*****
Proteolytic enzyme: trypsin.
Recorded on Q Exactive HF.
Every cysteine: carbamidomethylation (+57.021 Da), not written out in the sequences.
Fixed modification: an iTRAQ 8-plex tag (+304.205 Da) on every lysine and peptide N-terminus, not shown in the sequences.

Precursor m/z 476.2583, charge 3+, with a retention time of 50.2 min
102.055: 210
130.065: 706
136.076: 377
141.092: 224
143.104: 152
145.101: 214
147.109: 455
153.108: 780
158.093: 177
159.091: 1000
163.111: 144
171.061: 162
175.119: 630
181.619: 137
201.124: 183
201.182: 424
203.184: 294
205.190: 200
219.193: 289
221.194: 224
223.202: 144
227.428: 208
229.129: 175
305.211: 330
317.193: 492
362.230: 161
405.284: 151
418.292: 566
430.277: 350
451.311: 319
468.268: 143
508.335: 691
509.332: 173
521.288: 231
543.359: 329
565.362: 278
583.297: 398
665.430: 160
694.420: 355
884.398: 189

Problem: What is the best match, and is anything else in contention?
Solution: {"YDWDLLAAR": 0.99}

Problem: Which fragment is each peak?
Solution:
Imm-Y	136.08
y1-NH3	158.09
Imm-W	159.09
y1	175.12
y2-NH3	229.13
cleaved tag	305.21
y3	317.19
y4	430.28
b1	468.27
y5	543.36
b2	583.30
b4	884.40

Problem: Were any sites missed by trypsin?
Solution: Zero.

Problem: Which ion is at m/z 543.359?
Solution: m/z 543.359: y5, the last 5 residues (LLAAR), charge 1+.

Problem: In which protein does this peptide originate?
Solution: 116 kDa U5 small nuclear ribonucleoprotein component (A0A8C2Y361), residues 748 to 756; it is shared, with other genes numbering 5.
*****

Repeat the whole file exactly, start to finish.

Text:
Proteolytic enzyme: trypsin.
Recorded on Q Exactive HF.
Every cysteine: carbamidomethylation (+57.021 Da), not written out in the sequences.
Fixed modification: an iTRAQ 8-plex tag (+304.205 Da) on every lysine and peptide N-terminus, not shown in the sequences.

Precursor m/z 476.2583, charge 3+, with a retention time of 50.2 min
102.055: 210
130.065: 706
136.076: 377
141.092: 224
143.104: 152
145.101: 214
147.109: 455
153.108: 780
158.093: 177
159.091: 1000
163.111: 144
171.061: 162
175.119: 630
181.619: 137
201.124: 183
201.182: 424
203.184: 294
205.190: 200
219.193: 289
221.194: 224
223.202: 144
227.428: 208
229.129: 175
305.211: 330
317.193: 492
362.230: 161
405.284: 151
418.292: 566
430.277: 350
451.311: 319
468.268: 143
508.335: 691
509.332: 173
521.288: 231
543.359: 329
565.362: 278
583.297: 398
665.430: 160
694.420: 355
884.398: 189

Problem: What is the best match, and is anything else in contention?
Solution: {"YDWDLLAAR": 0.99}

Problem: Which fragment is each peak?
Solution:
Imm-Y	136.08
y1-NH3	158.09
Imm-W	159.09
y1	175.12
y2-NH3	229.13
cleaved tag	305.21
y3	317.19
y4	430.28
b1	468.27
y5	543.36
b2	583.30
b4	884.40

Problem: Were any sites missed by trypsin?
Solution: Zero.

Problem: Which ion is at m/z 543.359?
Solution: m/z 543.359: y5, the last 5 residues (LLAAR), charge 1+.

Problem: In which protein does this peptide originate?
Solution: 116 kDa U5 small nuclear ribonucleoprotein component (A0A8C2Y361), residues 748 to 756; it is shared, with other genes numbering 5.